Ignoring the underlying structure of populations can lead to sub-optimal management of fisheries resources. I examined the influence of spatial population structure assumptions on stock assessment estimates of biomass and productivity for Yelloweye rockfish in British Columbia, Canada. Delay-difference assessment models were fit to different scenarios in which discrete stocks were delineated at successively smaller spatial scales. My results show that, in some scenarios, uncertainty in stock assessment outputs was no greater at finer spatial scales than for the aggregate stock. There was also evidence of differences in stock status at finer scales, suggesting that it might be worthwhile to establish methods for tracking Yelloweye on a finer spatial scale. Comparisons between the aggregated, coast-wide stock, and disaggregated north and south assessments would allow tracking of any differences in responses to management, providing additional certainty regarding management options and potentially lead to improved outcomes for the species.

Document type: 
Graduating extended essay / Research project
File(s): 
Supervisor(s): 
Sean Cox
Department: 
Environment: School of Resource and Environmental Management
Thesis type: 
(Project) M.R.M.

Greenhouse gas mitigation potential of forest rehabilitation after severe disturbance events in British Columbia: Application of a customized, spatially explicit carbon budget model

Author: 
Date created: 
2019-06-27
Abstract: 

The rehabilitation of damaged forest stands in British Columbia (BC) will alter greenhouse gas (GHG) emissions at a rate and magnitude that has not yet been quantified. In this study, I customize the Generic Carbon Budget Model for the Canadian Forest Sector to model rehabilitation activities consisting of converting deadwood to harvested wood products and enhancing growth by replanting. I model a region of interior BC that experienced intense wildfires in 2017 and 2018 and extensive mountain pine beetle (MPB) infestation in the mid-2000s. The results indicate that when 312,000 hectares of recently burned forest are targeted, net cumulative GHG emissions relative to the baseline are greater in 2030, 2.6 TgCO2e lower by 2050 or 21 TgCO2e lower by 2070. When forest impacted by MPB are included, cumulative emissions relative to the baseline are greater in 2030, 2050 and 2070, due to the low utilization rate of old beetle-damaged wood.

Document type: 
Graduating extended essay / Research project
File(s): 
Supervisor(s): 
Karen Kohfeld
Department: 
Environment: School of Resource and Environmental Management
Thesis type:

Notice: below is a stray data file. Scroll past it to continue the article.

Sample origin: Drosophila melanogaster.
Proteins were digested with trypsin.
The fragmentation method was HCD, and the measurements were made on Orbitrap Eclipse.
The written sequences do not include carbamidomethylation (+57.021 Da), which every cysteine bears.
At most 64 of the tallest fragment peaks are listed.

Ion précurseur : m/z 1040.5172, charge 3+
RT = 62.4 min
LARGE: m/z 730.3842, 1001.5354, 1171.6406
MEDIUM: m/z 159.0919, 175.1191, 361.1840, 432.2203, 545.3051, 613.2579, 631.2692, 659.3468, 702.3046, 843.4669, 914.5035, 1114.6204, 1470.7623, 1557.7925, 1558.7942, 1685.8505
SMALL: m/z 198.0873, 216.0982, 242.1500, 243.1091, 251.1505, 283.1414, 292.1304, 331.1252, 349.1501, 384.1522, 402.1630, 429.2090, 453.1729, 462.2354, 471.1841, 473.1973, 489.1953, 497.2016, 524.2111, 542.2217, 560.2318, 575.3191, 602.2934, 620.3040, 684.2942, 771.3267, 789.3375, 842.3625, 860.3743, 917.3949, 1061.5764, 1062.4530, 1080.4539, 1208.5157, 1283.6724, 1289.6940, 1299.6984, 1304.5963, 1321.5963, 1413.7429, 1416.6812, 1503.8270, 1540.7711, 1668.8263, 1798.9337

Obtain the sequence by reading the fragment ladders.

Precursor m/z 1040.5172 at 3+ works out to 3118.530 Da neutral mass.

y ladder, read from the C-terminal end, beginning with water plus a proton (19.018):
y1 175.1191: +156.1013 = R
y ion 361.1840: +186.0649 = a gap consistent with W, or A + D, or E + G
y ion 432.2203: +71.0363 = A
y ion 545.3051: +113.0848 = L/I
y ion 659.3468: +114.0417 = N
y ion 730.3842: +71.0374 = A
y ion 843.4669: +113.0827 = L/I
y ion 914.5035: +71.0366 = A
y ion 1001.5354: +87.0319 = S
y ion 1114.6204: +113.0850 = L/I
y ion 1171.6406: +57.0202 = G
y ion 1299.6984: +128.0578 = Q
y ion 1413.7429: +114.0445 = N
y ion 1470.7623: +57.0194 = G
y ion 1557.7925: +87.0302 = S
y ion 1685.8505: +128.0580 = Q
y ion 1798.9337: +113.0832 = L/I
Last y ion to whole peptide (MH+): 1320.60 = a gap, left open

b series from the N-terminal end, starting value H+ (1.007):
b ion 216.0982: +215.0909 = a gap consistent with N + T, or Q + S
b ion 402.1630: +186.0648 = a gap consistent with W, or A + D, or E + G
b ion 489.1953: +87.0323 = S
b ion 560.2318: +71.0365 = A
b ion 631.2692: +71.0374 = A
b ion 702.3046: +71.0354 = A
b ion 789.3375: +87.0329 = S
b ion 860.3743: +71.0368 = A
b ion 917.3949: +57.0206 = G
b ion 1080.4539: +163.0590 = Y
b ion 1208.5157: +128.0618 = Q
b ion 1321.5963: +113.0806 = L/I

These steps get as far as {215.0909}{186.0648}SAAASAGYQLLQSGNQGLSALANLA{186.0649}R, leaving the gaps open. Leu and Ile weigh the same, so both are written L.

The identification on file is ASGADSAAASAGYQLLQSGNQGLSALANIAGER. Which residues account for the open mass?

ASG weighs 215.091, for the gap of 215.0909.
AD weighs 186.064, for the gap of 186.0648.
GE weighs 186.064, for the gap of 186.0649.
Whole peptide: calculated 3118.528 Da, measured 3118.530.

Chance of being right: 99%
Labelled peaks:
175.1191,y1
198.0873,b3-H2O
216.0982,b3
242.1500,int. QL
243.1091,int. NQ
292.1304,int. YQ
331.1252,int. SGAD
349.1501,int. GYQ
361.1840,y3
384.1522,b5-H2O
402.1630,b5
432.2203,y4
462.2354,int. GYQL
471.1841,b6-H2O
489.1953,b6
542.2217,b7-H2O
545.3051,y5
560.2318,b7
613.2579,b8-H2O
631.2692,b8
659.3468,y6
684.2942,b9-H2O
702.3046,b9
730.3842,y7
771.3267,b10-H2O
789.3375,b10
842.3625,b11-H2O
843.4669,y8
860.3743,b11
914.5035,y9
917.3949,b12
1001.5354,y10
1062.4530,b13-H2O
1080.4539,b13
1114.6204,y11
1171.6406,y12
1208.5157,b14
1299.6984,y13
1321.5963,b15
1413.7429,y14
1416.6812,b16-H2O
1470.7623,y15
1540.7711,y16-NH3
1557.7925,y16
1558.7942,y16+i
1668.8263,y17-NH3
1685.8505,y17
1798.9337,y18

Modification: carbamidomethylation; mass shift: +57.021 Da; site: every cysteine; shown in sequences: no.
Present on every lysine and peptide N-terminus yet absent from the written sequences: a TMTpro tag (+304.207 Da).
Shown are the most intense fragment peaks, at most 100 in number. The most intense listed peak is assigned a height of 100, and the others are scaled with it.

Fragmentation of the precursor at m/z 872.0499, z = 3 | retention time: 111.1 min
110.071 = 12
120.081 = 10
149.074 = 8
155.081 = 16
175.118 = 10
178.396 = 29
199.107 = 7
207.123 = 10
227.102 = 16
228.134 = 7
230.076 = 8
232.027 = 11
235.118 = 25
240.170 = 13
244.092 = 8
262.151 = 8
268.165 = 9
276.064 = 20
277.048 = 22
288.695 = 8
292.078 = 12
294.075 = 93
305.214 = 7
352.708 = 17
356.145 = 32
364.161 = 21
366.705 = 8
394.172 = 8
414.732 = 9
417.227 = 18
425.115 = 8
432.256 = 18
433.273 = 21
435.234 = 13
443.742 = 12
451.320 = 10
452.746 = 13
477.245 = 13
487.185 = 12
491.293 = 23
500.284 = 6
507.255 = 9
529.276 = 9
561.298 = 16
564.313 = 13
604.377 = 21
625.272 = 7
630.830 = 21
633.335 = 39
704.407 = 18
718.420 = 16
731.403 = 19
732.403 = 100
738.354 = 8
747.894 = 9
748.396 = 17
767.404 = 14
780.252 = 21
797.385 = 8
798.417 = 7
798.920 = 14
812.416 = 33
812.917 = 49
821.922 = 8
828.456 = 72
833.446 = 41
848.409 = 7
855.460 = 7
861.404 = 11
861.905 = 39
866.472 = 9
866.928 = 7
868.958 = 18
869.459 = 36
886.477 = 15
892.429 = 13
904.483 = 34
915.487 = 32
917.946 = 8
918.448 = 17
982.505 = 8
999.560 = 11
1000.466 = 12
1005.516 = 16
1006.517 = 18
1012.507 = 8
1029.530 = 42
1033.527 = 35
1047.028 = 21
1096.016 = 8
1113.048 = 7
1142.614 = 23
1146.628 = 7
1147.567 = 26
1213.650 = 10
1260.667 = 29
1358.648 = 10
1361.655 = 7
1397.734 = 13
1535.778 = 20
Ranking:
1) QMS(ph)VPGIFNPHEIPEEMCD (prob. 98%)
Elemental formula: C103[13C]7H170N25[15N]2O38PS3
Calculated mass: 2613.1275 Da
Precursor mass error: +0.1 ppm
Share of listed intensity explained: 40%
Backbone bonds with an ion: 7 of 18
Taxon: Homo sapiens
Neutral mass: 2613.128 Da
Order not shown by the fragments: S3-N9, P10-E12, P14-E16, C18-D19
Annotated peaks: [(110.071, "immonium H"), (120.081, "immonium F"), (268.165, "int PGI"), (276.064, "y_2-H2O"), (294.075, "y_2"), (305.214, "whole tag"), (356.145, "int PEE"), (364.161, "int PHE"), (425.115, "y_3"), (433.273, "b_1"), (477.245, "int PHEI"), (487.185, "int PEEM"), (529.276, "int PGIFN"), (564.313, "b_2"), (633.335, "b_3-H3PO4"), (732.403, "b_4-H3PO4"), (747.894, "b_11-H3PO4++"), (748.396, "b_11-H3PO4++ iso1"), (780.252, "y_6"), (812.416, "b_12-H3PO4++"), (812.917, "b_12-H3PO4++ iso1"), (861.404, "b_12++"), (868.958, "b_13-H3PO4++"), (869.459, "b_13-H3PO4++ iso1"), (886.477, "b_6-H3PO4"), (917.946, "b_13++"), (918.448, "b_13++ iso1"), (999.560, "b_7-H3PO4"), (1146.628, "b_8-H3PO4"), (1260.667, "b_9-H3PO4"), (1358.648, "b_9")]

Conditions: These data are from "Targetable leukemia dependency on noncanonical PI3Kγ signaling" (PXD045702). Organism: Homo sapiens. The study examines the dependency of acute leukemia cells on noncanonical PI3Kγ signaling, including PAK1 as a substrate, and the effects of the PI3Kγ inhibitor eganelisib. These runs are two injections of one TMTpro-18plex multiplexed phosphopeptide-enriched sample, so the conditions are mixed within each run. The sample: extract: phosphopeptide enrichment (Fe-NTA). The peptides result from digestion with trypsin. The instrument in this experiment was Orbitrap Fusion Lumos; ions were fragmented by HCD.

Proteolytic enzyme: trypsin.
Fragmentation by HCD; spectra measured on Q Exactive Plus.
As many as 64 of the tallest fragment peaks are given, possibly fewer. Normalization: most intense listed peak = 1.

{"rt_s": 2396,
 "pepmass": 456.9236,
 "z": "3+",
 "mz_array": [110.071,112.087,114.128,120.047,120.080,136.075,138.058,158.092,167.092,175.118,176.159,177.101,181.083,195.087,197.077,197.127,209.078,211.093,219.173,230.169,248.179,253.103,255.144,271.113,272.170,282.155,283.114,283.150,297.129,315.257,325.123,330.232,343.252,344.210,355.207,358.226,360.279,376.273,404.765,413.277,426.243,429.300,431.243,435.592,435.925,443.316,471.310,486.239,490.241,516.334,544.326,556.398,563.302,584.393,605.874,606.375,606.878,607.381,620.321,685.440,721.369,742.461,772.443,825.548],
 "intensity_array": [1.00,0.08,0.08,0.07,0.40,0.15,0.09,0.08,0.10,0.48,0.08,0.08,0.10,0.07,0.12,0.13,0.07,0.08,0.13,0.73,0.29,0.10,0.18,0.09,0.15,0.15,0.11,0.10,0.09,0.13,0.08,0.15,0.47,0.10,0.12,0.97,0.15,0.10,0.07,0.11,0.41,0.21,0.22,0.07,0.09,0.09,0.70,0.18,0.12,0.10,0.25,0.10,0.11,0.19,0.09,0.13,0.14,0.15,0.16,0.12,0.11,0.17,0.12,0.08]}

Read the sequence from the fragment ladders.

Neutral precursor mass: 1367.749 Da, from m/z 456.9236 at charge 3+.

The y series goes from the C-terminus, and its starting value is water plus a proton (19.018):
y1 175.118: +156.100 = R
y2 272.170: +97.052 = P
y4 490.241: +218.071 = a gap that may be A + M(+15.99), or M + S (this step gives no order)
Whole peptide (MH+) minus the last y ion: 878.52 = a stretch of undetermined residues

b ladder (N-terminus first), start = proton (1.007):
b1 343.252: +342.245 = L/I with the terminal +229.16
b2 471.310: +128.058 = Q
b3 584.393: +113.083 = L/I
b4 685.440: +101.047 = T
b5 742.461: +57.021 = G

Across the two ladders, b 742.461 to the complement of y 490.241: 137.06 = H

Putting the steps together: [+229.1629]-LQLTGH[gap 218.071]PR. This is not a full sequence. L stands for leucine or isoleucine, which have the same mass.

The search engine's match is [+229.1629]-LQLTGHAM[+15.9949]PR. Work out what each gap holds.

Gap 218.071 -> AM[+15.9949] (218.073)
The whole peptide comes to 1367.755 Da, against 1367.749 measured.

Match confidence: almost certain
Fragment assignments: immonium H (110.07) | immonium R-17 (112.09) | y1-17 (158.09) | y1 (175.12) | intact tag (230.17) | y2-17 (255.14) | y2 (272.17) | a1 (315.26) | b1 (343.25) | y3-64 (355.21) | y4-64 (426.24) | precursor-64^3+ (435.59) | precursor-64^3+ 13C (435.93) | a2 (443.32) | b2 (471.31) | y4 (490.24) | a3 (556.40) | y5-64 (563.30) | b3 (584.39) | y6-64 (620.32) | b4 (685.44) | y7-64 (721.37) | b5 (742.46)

(Project) M.R.M.

Estimating historic sea otter prevalence from archaeological and contemporary California mussel size structure

Author: 
Date created: 
2019-04-24
Abstract: 

Along the northeastern Pacific, the extirpation and subsequent recovery of sea otters generated profound changes in coastal social-ecological systems. Today, most conservation targets for sea otter recovery are formulated on pre-fur trade population estimates reflecting ecosystems devoid of humans. However, evidence suggests that for millennia prior to European contact, complex hunting and management protocols by Indigenous communities limited sea otters at sites of high human occupation in order to enhance local access to shellfish. To make inferences about relative sea otter prevalence in deep time, we compared the size structure of ancient California mussels (Mytilus californianus) from five archaeological sites on the Northwest Coast of North America to modern mussels at locations with and without sea otters. To estimate mussel shell length from archaeological umbo fragments, we established a morphometric regression between modern mussel umbo thickness and maximum shell length. We also quantified modern mussel size distributions from eight locations on the central coast of British Columbia, Canada, varying in sea otter occupation time. Comparisons of modern and ancient mussel size revealed that pre-fur trade mussel size distributions are more similar to modern mussel size distributions in the absence of sea otters, suggesting that sea otters prior to the maritime fur trade were maintained below carrying capacity as a result of human intervention. These findings provide broader insight into the conditions under which humans and sea otters persisted over millennia, and potential solutions for their coexistence in the future.

Document type: 
Graduating extended essay / Research project
File(s): 
Supervisor(s): 
Anne Salomon
Department: 
Environment: School of Resource and Environmental Management
Thesis type: 
(Project) M.R.M.

Evaluating the (mis) application of the indicator species concept in Canadian environmental impact assessment

Author: 
Date created: 
2019-01-29
Abstract: 

Environmental Impact Assessment (EIA) is a land use planning process that is meant to characterize and mitigate potential impacts of proposed development projects to valued components (VC), including a large array of species. Indicator species are often used to represent broader assemblages of species in environmental management and conservation. However, there is a danger of making false inferences in the absence of a transparent and rigorous framework for selecting and applying indicator species. By reviewing ten recent Canadian federal EIAs, I investigated whether and how terrestrial wildlife indicator species were used to evaluate potential impacts on wildlife VCs. Indicators were used ubiquitously, though variably, across EIAs. The variation can be attributed to a lack of rigorous indicator frameworks and absent or vague regulatory guidance. The findings of this study provide evidence for a systemic failure to uphold minimum standards of evidence in Canadian federal EIA. This has important implications for the scientific integrity of information used in government decision-making. Regulatory guidance should be adapted to promote the appropriate use of indicator species in EIA.